ALTOONA — It was District Seven vs. District Three in the Class 4A girls volleyball state quarterfinals at Altoona High School on Saturday. North Allegheny and Shaler were representing the WPIAL against L-L League opponents Hempfield and Elizabethtown. Which district would come out on top to make it to the semifinals?
In the end, the Pittsburgh-area teams came out as the victors.
Shaler fought off a feisty Hempfield comeback to win 3-2, setting up a rematch against four-time defending champion North Allegheny, which topped Elizabethtown 3-0. The Titans and Tigers split their regular season games before the latter won the District Seven championship; neither team has any other losses.
“These girls have been playing a long time,” Hempfield head coach Andrew Olree said of his Black Knights. “We have a young squad but we’re led by a good group of seniors. They kept everybody calm and cool. We’re not a roller-coaster team for the most part. We just kept chugging along and grinding out points until we couldn’t anymore. Just had some bad breaks at the end.”
“I think we surpassed our expectations,” Elizabethtown interim head coach Karen Eberly said of her Bears. “I don’t think anyone looked at this team at the beginning of the season and expected to us to get this far. We literally lost to two great teams all year. It was a great season, probably the best in program history.”
The Titans came out strong against Hempfield, using a 7-1 run to take an early 9-5 lead before posting seven straight to go up 16-7. The Knights got some points back late, narrowing it to 21-17 at one point, but Shaler responded with the last four points to win 25-17. The Titans had 5 service aces in all.
Hempfield was much better in the second, grabbing an 11-7 lead with four straight. But Shaler quickly tied it up at 14-14 with a 4-0 run of its own. Both sides traded points from there, but the Titans came up in the clutch with the final two points for a 25-23 win and a 2-0 advantage.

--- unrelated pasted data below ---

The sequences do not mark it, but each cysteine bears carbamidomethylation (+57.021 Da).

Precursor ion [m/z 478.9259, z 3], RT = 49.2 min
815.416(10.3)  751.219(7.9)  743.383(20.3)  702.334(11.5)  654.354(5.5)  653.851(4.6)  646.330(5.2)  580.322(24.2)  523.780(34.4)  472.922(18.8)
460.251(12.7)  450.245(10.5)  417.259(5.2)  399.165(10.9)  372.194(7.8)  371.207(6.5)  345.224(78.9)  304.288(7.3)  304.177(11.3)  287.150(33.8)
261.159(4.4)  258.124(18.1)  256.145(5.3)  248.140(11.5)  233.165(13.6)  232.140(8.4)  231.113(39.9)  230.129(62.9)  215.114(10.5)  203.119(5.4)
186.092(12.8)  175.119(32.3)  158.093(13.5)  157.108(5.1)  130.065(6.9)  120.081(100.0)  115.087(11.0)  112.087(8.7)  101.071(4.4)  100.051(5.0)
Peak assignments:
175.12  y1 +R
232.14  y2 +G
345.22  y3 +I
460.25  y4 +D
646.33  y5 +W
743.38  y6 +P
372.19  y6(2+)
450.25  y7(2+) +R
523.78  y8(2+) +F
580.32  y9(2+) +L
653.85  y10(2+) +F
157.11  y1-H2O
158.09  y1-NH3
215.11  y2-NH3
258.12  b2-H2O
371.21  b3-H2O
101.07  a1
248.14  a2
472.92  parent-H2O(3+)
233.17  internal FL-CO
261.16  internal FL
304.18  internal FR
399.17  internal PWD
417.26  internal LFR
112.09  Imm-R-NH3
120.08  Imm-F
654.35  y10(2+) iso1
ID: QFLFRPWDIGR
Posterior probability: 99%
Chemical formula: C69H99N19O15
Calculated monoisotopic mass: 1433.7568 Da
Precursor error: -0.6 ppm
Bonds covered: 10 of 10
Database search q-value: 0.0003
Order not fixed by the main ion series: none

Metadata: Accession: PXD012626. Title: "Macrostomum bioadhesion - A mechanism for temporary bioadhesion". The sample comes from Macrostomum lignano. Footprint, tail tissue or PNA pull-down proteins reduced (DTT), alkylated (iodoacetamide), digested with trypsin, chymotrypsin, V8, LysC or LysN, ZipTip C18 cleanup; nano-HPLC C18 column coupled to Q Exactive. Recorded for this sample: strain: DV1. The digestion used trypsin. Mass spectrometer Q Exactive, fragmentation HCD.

“We were just a little bit nervous in that first set,” Olree said. “I told them to forget about it. And the second set was on us. We played great, but we also made too many mistakes, and even though we don’t like to blame the refs on anything, a couple of calls didn’t go our way.”
The Knights weren’t done yet. Down 8-4 in the third, they quickly turned things around to go up 13-10, expanding the lead out to 18-13 from there to eventually win 25-20. The fourth was tight to start, but Hempfield edged ahead 16-12 with a 4-0 run, pulling away afterward for a 25-19 win to force a fifth set.
“We told each other we could beat anybody at any time,” Olree said. “They just had to believe in themselves. We started executing the game plan that we practiced a lot better. I thought we spread the ball out well.”
Back-to-back service aces from Camille De La Torre (10 kills, 10 digs, 6 aces) briefly put the Knights up 7-5 in the final set, but Shaler answered when it mattered most; trailing 11-9, the Titans scored the next four points, two of them from Sierra Ricci’s serves. An out-of-bounds shot and a kill from Sarah Hess (10 overall) tied it back up at 13-13, but a Shaler kill and a combo block from Mia Schubert and Candace Kozej gave the Titans the victory from there.